11th November 2021
I shall not lie. I am a perpetual nerd. The desktop on my Mac is the front cover of the first issue of X-Men: First Class from 2006 and just the mere mentioning of Marvel Comics or super powers or alter egos or Emma Frost specifically (love her) makes my heart skip a beat. It’s as if I have fallen in love for the very first time.
I’m sure you can understand then my annoyance and general frustration at being unable to go to Comic Con in San Diego this year. Actually, scratch that ‘this year’ bit, it’s not like I usually go, or that I will ever likely be able to go in the future; no, no, instead I tend to live my Comic Con life rather vicariously, through the world of Twitter, blog postings, and sites like Rotten Tomatoes, which helpfully keep us uninvited aficionados in the loop.
For the uneducated among us, Comic Con is a four-day event dedicated to creating awareness of, and appreciation for, comics and related popular art forms. And, over the years, has expanded so much in size that is has now become the largest convention in the Western Hemisphere. In fact, the 2010 San Diego Comic Con (which came to an end last Sunday) saw exclusive trailers for upcoming releases such as TRON: Legacy get their first airing, as well as the first public appearance of the assembled cast members of the forthcoming Avengers movie.
Drawing blanks? Well, apologies if this is all lost on you, dear reader, but for the average Comic Conner (me), these highlights are simply the pinnacle of cool. Yet, Comic Con isn’t just about creating hype about the latest superhero flick. Oh no: the event actually offers some pretty interesting lessons in business and management as well.
According to a great blog post at Marketing Pilgrim, which defines Comic Con as “the place to get the buzz going about nearly any media project”, the convention is real proof that any small idea can turn into a “lucrative business if you have the drive to see it through.”
The posting also offers advice on how to think small, cater for a niche audience in order to gain momentum, and then build on that model to gain a more significant market share. Perhaps the best piece of advice, however, comes from the idea to not take yourself too seriously in business: which also happens to be something of a prerequisite for attendees of Comic Con – as demonstrated by UK TV star and comic book fan Jonathan Ross, who took some rather special snaps for The Guardian newspaper.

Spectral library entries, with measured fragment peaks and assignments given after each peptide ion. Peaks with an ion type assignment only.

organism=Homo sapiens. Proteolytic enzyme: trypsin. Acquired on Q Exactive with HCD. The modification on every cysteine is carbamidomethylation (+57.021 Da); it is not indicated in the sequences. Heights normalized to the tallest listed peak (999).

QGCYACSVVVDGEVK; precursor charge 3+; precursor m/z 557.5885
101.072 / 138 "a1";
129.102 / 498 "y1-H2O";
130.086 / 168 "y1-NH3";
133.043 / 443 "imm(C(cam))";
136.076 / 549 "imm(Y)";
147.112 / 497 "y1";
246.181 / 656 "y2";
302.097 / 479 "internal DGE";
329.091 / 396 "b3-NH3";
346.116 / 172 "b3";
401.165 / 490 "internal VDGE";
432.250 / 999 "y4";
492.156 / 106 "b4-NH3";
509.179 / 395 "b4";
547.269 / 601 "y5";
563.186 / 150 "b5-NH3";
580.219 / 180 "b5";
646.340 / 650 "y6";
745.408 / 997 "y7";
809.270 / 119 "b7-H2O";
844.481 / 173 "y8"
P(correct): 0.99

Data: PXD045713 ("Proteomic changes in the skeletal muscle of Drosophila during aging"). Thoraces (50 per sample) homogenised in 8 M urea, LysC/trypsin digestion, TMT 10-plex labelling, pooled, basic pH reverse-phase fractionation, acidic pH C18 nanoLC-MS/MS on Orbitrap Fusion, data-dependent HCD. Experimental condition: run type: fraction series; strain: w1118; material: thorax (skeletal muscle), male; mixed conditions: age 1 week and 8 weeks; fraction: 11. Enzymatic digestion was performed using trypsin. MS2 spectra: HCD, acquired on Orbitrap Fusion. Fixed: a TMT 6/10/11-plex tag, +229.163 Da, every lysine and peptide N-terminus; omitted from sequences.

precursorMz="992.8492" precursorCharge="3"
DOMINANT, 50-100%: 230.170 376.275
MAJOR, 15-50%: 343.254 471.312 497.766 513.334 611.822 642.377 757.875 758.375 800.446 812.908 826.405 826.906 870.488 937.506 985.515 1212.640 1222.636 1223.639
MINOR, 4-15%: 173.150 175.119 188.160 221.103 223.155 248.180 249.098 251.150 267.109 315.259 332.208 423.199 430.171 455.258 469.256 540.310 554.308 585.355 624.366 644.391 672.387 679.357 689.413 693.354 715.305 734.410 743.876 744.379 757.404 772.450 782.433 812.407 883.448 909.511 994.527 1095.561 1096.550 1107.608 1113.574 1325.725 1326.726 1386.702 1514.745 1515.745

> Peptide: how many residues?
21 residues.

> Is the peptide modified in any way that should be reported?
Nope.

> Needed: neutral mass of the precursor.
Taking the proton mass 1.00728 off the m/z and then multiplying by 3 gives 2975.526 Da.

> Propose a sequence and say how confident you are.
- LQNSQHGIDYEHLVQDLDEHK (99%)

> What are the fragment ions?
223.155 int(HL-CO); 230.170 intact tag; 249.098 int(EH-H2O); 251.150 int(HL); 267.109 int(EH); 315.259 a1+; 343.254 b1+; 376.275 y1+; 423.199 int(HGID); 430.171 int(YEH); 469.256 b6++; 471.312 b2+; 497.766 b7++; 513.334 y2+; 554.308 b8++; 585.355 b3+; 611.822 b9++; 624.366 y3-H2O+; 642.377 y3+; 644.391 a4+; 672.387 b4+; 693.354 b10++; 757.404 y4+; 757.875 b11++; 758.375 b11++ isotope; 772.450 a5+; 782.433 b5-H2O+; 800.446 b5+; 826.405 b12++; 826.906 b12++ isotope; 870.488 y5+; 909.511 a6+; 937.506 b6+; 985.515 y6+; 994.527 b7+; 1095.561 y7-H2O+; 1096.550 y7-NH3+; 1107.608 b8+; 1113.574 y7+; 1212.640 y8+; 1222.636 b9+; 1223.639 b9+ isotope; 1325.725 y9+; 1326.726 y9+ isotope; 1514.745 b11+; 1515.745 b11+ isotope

Personally, I really like the idea of being able to learn some valuable business lessons from the world of comic books. Albeit for entirely different reasons. I quite like the idea of some giant Bat-Signal shining into the night sky, motioning for all businesses to heed its call; or Charles Xavier, leader of the X-Men, using Cerebro to pinpoint all future business leaders… In truth though, comic books have long been privy to the relationship between real business and the culture of the superhero.
Don’t believe me? Well, you can’t deny that Tony Stark (aka Iron Man) is an incredible businessman as well as a masked-avenger: albeit a fictional, philandering one. In fact, Starks’ ‘business strategies’ sparked an interesting discussion at this year’s Comic Con related to the actual ‘new space’ community. Still not convinced? Try Super Human Resources, a series of comedic graphic novels illustrating life within the HR department of fictional business Super Crises International.
Or, if you’re looking for something a little more serious, take a look at Marvel Comics’ Damage Control, a series of comics about a fictional construction company within the Marvel Universe that specialises in repairing the property damage caused by conflicts between superheroes and supervillians. And, if all else fails, don yourself a spandex suit and a utility belt and hope everything will work out just fine in the end. That’s what I’m doing. Believe me, it’s just the kick the FTSE needs. Right?